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Jeff Bes didn't make NHL grade but has no regrets and is thriving in minors

Jeff Bes is having the time of his life.

He never made it to the NHL like some of his 1993-champion world junior teammates - Chris Pronger, Paul Kariya, Manny Legace, Jason Smith, Rob Niedermayer and Martin Lapointe among them - but he has no regrets.

"I love playing hockey," he says over the long-distance line. "There's nothing better than getting up in the morning and doing something you love doing."

The 34-year-old native of Tillsonburg, Ont., has played in a lot of far-flung places but he's been a mainstay the last five years with the Laredo Bucks. Bes is leading the Central Hockey League with 55 points in 35 games. He's a plus-33 on the plus-minus chart, and there's nobody within 15 points of him in the scoring race.

"I worked really hard over the summer to get ready for this season," he says. "Getting older, I have to work hard to keep up with the younger guys."

"By being in top physical condition, I can continue to be successful. We've got a good team. I'm playing with good players. That helps. I'm going out there working hard every day, and I'm getting the bounces."

Bes also is an assistant coach on GM-coach Terry Ruskowski's staff. The Bucks are 25-8-2 for 52 points.

Like many boys growing up in Ontario, Bes dreamed of playing in the NHL and idolized the Toronto Maple Leafs.

"We were fortunate in Tillsonburg to have a good, solid minor hockey system," he says. "We had a lot of fun, and we were successful. We won a couple of OMHA championships. We had a good nucleus."

He went on to play for the major junior team in Guelph, Ont.

"I remember the one year we won four games all season - the first year the franchise moved to Guelph from Hamilton," he recalls. "I remember playing in the old Guelph Arena."

"It was a lot of fun. We got a lot better the second year with Todd Bertuzzi and Jeff O'Neill coming in. I turned pro and those guys went on and got to the Memorial Cup."

The 1993 world junior tournament created an indelible hockey memory. When first put together, the lineup wasn't expected to win medals.

"You look at it now and it was a high-powered team," he says. "Our goaltending was a question mark but Manny Legace came in and stood on his head and we won gold."

He watches former teammates now in the NHL on TV.

"It's great to see how successful they're doing," he says.

He was drafted by Minnesota, 58th overall in 1992, the first Guelph Storm player ever drafted by an NHL team. He attended a North Stars camp and two Dallas camps after the franchise moved to Texas but never made the NHL grade.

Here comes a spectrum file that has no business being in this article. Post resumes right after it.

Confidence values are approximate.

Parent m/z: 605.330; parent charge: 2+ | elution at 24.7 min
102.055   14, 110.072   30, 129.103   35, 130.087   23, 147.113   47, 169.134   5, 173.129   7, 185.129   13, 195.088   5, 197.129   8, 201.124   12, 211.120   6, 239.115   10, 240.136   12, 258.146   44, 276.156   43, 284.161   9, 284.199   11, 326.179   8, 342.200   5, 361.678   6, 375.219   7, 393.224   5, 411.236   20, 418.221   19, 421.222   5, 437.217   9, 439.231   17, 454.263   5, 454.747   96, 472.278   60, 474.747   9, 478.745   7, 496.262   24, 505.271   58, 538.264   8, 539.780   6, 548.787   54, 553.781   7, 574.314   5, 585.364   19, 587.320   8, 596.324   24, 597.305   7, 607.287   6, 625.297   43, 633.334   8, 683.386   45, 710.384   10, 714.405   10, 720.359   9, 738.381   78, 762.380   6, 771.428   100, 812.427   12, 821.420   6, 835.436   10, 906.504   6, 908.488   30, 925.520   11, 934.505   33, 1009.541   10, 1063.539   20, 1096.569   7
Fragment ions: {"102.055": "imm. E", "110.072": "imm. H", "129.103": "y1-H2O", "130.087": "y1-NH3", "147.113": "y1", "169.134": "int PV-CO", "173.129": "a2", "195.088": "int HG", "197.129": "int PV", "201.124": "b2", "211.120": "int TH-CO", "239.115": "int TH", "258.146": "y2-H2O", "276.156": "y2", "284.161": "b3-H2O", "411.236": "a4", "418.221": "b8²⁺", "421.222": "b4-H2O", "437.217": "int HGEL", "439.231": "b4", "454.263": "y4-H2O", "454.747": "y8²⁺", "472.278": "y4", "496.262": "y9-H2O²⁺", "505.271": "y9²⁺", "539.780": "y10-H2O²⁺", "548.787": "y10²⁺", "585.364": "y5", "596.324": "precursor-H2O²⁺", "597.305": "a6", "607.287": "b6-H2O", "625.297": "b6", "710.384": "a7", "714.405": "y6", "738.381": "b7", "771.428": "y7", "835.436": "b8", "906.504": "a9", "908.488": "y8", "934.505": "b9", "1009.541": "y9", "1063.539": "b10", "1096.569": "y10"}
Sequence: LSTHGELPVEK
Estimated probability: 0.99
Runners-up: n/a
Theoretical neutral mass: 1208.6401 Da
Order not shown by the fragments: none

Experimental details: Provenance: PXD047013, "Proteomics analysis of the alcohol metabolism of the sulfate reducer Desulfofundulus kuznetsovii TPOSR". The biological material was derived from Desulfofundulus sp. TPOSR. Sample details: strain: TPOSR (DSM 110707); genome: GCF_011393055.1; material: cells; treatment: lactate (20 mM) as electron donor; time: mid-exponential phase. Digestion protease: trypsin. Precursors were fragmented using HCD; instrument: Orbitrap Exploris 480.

"Everybody has his chance," he says. "It came and passed for me, but I'm still enjoying each and every moment of playing hockey."

Now in his 16th pro season, he's played for 16 different teams in six pro leagues, including those in Finland and Germany.

"I couldn't think of doing anything else," he says. "Everywhere I've played, I've always been fortunate to take something positive from each and every place."

He's found a home on the U.S.-Mexico border.

"(The Bucks) have some young kids aspiring to get to the NHL and if I can help them with pointers or tips, any way I can, I get enjoyment out of that also," he says. "This is one of the best places I've played for fan and community support."

The combined population of the greater Laredo region and of Nuevo Laredo on the Mexican side is nearly 600,000, and the Bucks are the top pro sports attraction. Getting to the championship series the last four years, and winning the President's Trophy twice, has helped fuel fan interest.

"When the team came here six years ago the big joke in Laredo was that nobody knew what ice was other than to put in a drink," says Bes. "Now you can't go into the grocery store without somebody telling you what's wrong with the power play."

"I'm really happy to be here."

The Bucks' average attendance so far this season is 4,238.

The six-foot, 190-pound centre is one of the league's best players, a former Central MVP.

"Hopefully, some day coaching might be in my future," he says.

He's a bachelor who drives an SUV and has a 1973 Ford Bronco with no roof for off-season fun.

"At 115 (Fahrenheit), it can get a little hot down here in the summer," he says, having just stepped indoors after mowing his lawn on a warm January afternoon. "It's probably extended my career playing in the heat."

Other Bucks from Ontario are Serge Dube and Andrew Desjardins of Sudbury, Alex Penner of Simcoe, Rane Carnegie of Toronto and Adam Rivet of Fort Erie.

Bes gets back to Tillsonburg most summers.

"You can take the boy out of the town but you can't take the town out of the boy."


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